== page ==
May I Contest My New Jersey Divorce If I Settle On The Day Of Trial?
No, unless pursuant to New Jersey’s Rules of Court (4:50-1) your lawyer can prove to a judge of a New Jersey Family Court, including but not limited to, fraud, coercion or lack of mental capacity. Certain factors of this court rule have a one year time limit starting from the date your divorce was finalized. Over the course of over twenty years as a practicing divorce lawyer, my law firm has handled countless uncontested divorce hearings. At that time, a judge shall require both parties to answer, under oath, a number of questions in order to confirm that you entered into the settlement voluntarily, that you are thinking clearly and the like. Please click here to find a list of such questions that your attorney shall ask you during an uncontested divorce hearing. Following, please find this lawyer’s take on the seminal case regarding this issue.
In Skillman v. Skillman, ex-wife Ruth Skillman appealed an order of the Family Part that denied her motion to increase the child support and alimony obligation of her ex-husband, Junior Van Skillman, and to review the fairness of the property settlement agreement they had entered into. Ruth and Junior entered into a property settlement agreement on March 27, 1973, which settled matters of alimony and child support. This agreement was incorporated into the final judgment of divorce on April 23, 1973. A year later on August 22, 1974, Ruth filed a motion to increase the alimony and child support she received, and for a review of the fairness in the property settlement agreement. She argued that the property settlement agreement was unfair and should not be enforced because she felt pressured when agreeing to it and therefore lacked sufficient mental capacity to execute the agreement. The Family Part denied her motion. On appeal, Ruth contended that she felt pressured into signing the agreement because the property settlement agreement was executed on the day of trial, and the Family Part judge stated that if the parties could not agree, he would have no choice but to decides the issues of alimony, child support and property distribution himself. However, the New Jersey Appellate Division explained that just because a party agrees to sign a property settlement agreement because that party does not want a judge to decide the issues of support or equitable distribution, does not mean that person lacked mental capacity due to feeling pressured. The New Jersey Appellate Division affirmed the judgment of the Family Part and held that Ruth’s allegations were unfounded and did not rise to a level where she lacked mental capacity, and she failed to demonstrate changed circumstances that were not foreseeable or contemplated at the time the agreement was executed.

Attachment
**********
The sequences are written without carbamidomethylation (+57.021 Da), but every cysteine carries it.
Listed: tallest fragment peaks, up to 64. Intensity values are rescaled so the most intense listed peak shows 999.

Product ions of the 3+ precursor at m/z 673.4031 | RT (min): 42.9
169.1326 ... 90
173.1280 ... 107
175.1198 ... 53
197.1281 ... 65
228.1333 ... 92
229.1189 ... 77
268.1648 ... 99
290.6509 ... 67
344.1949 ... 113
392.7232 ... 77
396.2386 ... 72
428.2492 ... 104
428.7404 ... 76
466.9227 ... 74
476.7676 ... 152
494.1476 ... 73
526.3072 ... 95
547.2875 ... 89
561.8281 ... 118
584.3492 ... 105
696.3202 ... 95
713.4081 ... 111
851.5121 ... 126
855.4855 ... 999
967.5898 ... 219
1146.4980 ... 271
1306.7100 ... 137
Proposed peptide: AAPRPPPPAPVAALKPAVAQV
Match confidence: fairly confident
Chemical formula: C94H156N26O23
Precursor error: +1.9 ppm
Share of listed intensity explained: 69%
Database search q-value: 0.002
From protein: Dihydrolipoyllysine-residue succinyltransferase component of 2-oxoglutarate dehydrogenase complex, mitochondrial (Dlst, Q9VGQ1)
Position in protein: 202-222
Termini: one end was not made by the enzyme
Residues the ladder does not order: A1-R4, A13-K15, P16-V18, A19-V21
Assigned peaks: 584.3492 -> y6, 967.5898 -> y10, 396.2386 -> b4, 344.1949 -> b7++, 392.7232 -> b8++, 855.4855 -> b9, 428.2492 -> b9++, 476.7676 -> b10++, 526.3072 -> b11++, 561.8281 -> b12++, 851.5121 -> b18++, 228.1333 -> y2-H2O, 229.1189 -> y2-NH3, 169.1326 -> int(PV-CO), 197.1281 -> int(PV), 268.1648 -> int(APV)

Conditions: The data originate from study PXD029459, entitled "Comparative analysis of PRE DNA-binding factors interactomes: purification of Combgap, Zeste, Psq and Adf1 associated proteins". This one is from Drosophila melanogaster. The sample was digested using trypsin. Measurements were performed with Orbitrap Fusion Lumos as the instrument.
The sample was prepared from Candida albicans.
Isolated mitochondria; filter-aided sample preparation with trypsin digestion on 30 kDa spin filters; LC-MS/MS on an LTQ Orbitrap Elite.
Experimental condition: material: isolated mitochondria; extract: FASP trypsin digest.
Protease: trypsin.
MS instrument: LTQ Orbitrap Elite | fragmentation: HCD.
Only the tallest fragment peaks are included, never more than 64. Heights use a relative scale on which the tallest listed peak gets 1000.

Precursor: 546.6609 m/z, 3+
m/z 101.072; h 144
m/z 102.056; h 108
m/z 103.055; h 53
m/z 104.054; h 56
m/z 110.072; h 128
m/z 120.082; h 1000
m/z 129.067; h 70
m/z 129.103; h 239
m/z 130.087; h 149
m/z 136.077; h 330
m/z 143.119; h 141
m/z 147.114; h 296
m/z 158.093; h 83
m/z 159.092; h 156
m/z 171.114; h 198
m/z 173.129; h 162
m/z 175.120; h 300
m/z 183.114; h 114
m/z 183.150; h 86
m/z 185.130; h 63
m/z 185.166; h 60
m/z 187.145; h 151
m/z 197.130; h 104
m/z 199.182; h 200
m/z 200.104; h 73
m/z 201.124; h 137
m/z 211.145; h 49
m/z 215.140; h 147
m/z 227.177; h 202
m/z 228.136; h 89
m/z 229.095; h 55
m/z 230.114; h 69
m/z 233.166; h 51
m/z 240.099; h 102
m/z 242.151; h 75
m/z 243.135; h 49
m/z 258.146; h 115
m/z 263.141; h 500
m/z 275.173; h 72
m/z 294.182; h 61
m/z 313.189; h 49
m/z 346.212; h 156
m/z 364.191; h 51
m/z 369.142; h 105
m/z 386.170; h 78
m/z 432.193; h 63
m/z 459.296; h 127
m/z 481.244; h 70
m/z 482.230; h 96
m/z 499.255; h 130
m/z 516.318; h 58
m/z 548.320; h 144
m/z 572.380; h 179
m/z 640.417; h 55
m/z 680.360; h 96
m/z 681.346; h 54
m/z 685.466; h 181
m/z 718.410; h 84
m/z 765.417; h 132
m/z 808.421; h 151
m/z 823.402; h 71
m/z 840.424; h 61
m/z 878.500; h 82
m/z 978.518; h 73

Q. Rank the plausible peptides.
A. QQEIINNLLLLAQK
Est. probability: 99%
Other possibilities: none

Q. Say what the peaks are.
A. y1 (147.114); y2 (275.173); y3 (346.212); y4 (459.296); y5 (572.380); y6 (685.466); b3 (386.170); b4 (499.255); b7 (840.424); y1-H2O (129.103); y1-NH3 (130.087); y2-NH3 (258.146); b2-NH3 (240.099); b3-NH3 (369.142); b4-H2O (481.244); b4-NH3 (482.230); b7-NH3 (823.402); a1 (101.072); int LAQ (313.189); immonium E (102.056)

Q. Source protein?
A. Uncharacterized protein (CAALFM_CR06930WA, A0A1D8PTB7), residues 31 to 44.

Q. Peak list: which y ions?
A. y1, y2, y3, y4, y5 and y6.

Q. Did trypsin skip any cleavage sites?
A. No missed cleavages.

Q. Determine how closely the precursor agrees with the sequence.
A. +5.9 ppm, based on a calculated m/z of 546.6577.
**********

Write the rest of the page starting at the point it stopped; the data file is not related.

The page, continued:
Ruth and Junior, at the Family Part judge’s suggestion, entered into a property settlement agreement on March 27, 1973, that enumerated the alimony and child support obligations of Junior. This agreement was approved in open court and then incorporated into the final judgment of divorce dated April 23, 1973.
Ruth filed a motion on August 22, 1974, in which she requested a review of the property settlement agreement’s fairness, and an increase in the child support and alimony she received. Ruth based her claims of unfairness on the allegation that she was pressured into signing the property settlement agreement, and therefore she did not have sufficient mental capacity to execute the agreement. A person lacks mental capacity when they do not have the capacity to make adequately considered decisions is diminished. Some examples of litigants who may lack sufficient mental capacity to execute an property settlement agreement are minors or people who suffer from mental impairment or disability. The motion was denied, and Ruth appealed the decision.